Séminaire du 18 octobre 2010, 14h00: Nicolas
Broutin, Équipe-projet Algorithms, INRIA
Paris-Rocquencourt.
Cutting down trees with a Markov chainsaw
Suppose you're given a tree and a chainsaw. You cut edges at random,
each time
keeping the portion of the tree containing the root. How many times is
it necessary to
cut an edge in order for the tree to be reduced to the root? We are
interested in studying this process when the initial tree is random,
say a uniform random labelled tree for instance.
We will give a bijective proof of the asymptotic distribution of the
number of cuts, hence short-cutting the current proofs of this
result. The road to explaining the bijection and the main results is a
great opportunity introduce many beautiful combinatorial processes on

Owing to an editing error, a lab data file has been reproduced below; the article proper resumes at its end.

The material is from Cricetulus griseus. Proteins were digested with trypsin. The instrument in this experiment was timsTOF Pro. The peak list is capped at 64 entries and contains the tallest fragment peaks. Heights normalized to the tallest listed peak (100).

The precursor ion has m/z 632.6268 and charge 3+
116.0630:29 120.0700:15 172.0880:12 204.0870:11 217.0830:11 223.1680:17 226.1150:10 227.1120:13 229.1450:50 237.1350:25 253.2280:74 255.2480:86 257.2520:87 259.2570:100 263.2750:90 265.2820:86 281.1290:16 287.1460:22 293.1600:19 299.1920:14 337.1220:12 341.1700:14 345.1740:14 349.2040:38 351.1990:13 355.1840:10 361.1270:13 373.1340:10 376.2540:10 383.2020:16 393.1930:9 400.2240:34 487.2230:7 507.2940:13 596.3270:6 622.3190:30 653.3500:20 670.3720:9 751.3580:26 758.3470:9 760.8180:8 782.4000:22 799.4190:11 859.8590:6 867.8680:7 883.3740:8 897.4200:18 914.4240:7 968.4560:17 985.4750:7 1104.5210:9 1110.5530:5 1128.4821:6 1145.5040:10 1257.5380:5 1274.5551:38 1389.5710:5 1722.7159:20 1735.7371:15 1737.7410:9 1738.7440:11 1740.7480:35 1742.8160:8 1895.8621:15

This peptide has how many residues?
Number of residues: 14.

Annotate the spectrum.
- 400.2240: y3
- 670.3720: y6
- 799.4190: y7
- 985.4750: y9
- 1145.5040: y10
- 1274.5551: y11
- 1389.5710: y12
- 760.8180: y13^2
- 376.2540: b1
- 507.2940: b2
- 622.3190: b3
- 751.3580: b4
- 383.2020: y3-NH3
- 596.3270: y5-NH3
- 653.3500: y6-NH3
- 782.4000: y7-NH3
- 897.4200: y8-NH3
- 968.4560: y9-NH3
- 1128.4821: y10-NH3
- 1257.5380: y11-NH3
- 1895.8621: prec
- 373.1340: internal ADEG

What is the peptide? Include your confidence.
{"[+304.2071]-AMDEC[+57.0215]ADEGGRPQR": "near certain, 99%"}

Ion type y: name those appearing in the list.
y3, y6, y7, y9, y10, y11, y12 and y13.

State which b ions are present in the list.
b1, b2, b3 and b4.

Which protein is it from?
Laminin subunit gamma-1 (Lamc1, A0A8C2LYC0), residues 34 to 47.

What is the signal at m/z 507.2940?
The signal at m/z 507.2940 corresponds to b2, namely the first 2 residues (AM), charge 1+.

trees and lattice paths and the continuous counterpart for continuum
random trees (CRT) and Brownian excursions. In particular, we will
talk about the Markov chain sampling of random trees, the birthday
paradox, the stick-breacking construction of the CRT, forest
fragmentation processes associated to the additive coalescent, hashing
with linear probing, and Poisson logging of the continuum random
tree.
Virginie Collette
Last modified: Mon Sep 20 14:24:06 CEST 2010